I-90 Frontage Road, Crow Agency, MT

(406) 638-2621

Status: Historic Battlefield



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By <a href="//" title="User:Winkelvi">Winkelvi</a> - <span class="int-own-work" lang="en">Own work</span>, CC BY-SA 4.0Link

By <a href="//" title="User:Natecation">Natecation</a> - <span class="int-own-work" lang="en">Own work</span>, CC BY-SA 4.0Link


On June 25-26, 1876 the 7th Calvary Regiment of the United States Army fought the combined army of the Lakota Sioux, Northern Cheyenne and Arapaho Native America tribes. It was the most significant battle of the Great Sioux War of 1876.

It is also known as the Battle of the Greasy Grass and Custer’s Last Stand.

It took place on the Crow Indian Reservation.

The US Army was there under invitation of the Crow Chief Blackfoot. They were bound by treaty with the Crow Nation to repel the invaders who had entered Crow land without permission. Most of the battles of the Great Sioux War took place on lands Native American tribes had invaded and seized from other tribes.

The battle resulted in an overwhelming victory by the Lakota, Arapaho and Cheyenne forces.

The 700 members of the US Calvary Regiment suffered 268 dead and 55 suffering severe wounds. Lt Col George Armstrong Custer – who led the regiment – was killed in the battle as were 2 of his brothers, a nephew and a brother-in-law.

5 of the 12 companies in the regiment were completely annihilated.

The bodies of the 50-100 Native Americans who died in the battle were removed by their families, however, the bodies of the US soldiers were mutilated and left in the rot on the prairie.

Immediately following the battle the widow of Custer, Libby, worked hard to make sure her husband was remembered as a hero and died bravely.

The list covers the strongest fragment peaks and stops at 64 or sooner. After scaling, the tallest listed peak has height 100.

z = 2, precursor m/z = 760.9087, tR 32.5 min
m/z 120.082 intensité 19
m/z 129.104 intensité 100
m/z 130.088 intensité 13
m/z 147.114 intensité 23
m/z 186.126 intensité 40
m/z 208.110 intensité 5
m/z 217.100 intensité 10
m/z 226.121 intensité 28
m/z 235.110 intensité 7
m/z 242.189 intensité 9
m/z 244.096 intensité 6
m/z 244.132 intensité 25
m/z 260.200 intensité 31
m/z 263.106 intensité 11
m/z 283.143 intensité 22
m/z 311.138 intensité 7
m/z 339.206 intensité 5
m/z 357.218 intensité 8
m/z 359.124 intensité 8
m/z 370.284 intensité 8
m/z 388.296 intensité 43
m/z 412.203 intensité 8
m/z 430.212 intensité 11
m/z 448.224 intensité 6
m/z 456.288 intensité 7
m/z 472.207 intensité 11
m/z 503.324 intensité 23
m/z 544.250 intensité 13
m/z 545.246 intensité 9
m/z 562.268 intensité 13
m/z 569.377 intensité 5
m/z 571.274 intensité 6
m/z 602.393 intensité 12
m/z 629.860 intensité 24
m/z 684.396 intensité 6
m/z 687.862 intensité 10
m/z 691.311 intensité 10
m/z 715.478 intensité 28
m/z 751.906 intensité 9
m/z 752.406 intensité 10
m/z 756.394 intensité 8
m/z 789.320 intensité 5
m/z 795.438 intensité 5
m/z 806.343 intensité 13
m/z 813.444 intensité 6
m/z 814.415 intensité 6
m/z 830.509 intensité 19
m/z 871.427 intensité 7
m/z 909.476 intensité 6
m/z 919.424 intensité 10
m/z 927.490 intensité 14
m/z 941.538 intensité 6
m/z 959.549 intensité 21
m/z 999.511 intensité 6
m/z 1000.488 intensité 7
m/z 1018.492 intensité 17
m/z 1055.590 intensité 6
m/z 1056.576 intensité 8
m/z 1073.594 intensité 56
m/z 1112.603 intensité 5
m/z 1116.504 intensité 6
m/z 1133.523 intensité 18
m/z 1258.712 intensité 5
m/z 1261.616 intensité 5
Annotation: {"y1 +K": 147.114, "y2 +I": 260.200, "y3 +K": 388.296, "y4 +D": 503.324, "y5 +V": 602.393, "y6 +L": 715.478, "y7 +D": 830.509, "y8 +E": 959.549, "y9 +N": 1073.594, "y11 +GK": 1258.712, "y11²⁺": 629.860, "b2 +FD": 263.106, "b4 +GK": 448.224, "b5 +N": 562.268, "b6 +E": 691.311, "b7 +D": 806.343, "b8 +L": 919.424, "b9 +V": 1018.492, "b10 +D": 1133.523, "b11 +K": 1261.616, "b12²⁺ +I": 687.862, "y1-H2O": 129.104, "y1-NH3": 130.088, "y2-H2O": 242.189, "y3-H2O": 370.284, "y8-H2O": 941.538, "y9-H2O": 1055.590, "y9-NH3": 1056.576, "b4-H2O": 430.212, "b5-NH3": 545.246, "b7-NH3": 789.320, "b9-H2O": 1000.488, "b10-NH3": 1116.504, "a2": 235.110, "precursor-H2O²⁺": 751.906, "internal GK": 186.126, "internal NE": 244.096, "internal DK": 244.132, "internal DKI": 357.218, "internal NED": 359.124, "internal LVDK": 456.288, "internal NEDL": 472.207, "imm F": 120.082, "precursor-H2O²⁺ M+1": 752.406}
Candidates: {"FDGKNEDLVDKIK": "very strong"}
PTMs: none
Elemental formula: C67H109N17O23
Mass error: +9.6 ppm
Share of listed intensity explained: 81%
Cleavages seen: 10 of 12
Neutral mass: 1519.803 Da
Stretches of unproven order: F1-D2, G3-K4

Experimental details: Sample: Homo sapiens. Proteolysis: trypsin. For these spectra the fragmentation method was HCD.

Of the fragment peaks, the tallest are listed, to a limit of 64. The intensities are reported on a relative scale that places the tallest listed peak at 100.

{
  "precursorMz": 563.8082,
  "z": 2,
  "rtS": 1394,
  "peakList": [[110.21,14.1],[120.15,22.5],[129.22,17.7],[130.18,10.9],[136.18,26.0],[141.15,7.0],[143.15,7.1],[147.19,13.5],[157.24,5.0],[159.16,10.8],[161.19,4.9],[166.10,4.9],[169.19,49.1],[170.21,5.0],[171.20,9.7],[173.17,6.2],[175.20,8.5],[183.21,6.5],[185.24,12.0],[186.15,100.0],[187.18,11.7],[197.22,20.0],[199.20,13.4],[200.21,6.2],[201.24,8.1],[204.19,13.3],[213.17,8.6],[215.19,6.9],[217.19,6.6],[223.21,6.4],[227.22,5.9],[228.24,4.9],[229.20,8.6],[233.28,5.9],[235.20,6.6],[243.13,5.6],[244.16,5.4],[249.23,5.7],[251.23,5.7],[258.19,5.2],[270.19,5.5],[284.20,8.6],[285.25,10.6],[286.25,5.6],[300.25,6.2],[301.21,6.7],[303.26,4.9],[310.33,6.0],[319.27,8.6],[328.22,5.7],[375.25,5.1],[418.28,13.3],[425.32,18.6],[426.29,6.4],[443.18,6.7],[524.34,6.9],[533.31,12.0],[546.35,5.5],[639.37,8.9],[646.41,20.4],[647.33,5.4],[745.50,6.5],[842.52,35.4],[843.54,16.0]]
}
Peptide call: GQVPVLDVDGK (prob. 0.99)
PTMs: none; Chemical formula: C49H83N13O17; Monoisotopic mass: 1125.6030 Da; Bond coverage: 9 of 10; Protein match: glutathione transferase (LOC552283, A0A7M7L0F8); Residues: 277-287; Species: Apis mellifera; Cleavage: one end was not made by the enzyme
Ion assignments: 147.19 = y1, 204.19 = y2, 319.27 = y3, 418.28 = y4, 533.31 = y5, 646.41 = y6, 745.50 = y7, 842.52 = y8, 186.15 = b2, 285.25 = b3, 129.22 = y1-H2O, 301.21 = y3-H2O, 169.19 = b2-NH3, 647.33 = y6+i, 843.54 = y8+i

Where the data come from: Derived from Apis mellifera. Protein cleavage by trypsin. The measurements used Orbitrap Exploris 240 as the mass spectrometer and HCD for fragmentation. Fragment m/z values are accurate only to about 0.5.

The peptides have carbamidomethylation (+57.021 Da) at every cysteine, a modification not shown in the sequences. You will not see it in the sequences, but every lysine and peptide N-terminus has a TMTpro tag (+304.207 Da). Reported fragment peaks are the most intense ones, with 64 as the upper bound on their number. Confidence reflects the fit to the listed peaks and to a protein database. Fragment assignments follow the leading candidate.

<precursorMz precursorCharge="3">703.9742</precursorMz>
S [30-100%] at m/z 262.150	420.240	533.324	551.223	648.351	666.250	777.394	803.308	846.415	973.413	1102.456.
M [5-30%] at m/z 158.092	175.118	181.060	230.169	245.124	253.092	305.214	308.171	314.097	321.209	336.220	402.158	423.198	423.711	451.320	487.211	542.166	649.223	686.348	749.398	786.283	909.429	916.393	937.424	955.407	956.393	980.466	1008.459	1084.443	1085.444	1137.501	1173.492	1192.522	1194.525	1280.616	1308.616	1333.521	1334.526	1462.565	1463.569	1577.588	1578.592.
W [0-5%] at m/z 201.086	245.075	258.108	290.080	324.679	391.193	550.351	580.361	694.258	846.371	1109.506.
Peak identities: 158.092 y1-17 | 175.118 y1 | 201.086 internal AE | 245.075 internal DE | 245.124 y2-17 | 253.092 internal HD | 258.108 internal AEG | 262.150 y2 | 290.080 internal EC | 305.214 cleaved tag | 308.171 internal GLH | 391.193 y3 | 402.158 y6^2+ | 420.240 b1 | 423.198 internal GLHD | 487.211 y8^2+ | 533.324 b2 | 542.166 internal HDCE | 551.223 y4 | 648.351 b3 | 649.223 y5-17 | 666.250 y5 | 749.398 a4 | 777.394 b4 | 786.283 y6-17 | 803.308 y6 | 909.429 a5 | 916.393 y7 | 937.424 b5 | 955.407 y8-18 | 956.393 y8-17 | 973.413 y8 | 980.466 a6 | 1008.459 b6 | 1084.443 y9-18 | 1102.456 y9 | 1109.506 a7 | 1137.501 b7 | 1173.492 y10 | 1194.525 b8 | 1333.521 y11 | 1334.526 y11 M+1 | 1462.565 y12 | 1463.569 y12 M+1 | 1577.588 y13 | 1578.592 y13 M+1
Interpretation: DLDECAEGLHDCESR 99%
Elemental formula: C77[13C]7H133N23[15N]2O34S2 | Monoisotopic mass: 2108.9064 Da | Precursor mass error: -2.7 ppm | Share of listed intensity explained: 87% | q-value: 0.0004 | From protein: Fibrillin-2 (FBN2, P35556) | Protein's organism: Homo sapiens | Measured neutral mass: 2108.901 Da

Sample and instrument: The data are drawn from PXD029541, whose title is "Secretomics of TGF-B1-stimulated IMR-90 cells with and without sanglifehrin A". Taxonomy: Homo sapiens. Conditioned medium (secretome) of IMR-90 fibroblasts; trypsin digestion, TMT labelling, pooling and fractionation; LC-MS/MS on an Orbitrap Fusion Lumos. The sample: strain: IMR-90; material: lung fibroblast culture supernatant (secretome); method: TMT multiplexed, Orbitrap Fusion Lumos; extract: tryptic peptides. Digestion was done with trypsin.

The modern day site has monuments both for the American and Native American soldiers who fell. There is also a cemetery – including a black stone showing where Custer fell – for the American dead and another for the horses of the cavalry who died in the battle.


Paranormal Activity

The Crow people called the superintendent of the monument the “ghost herder” as they believed when he lowered the US flag at dusk the dead walked the earth and they laid back to rest at dawn when the flag was once again raised.

The author Charles Kuhlman – who wrote the book Legend Into History – claims to have been visited by the spirit of Custer and to have communed with the dead at the battle site. His book has an incredibly detailed story of the battle, so it certainly is possible.

Many other people have had contact with the ghosts of the battlefield and have given facts they could not possibly have known beforehand. One lady even called from Canada stating she had a dream and could name a Native American warrior and the US soldier he killed.

There are multiple accounts of time slips where people were suddenly transported back to the time of the battle. This experience has been so vivid for some people they suffered anxiety and panic attacks as well as forms of PTSD.

The apparitions of soldiers on both sides are frequently seen on the battlefield.

Sudden cold spots – and the feeling that someone just passed through you – are reported quite often with the cemetery being the most common spot for these experiences.

Disembodied voices are heard ranging from soft whispers to yells and screams. Phantom sounds of the battle are also frequently reported.

One band of Native American warriors who entered the battle near the end dressed in full war paint are still seen galloping toward the battle site. They are thought to be the “suicide boys” who gave their lives to save their people.

Inside the Stone House – which was built in 1894 as the superintendent’s house – which is now the White Swan Memorial library many people have had paranormal experiences including: shadow figures; unexplained noises; disembodied voices; lights turning on and off on their own; doors unlocking and locking on their own; phantom footsteps and feelings of being watched.

The house was used for the storage of bodies awaiting internment in the cemetery.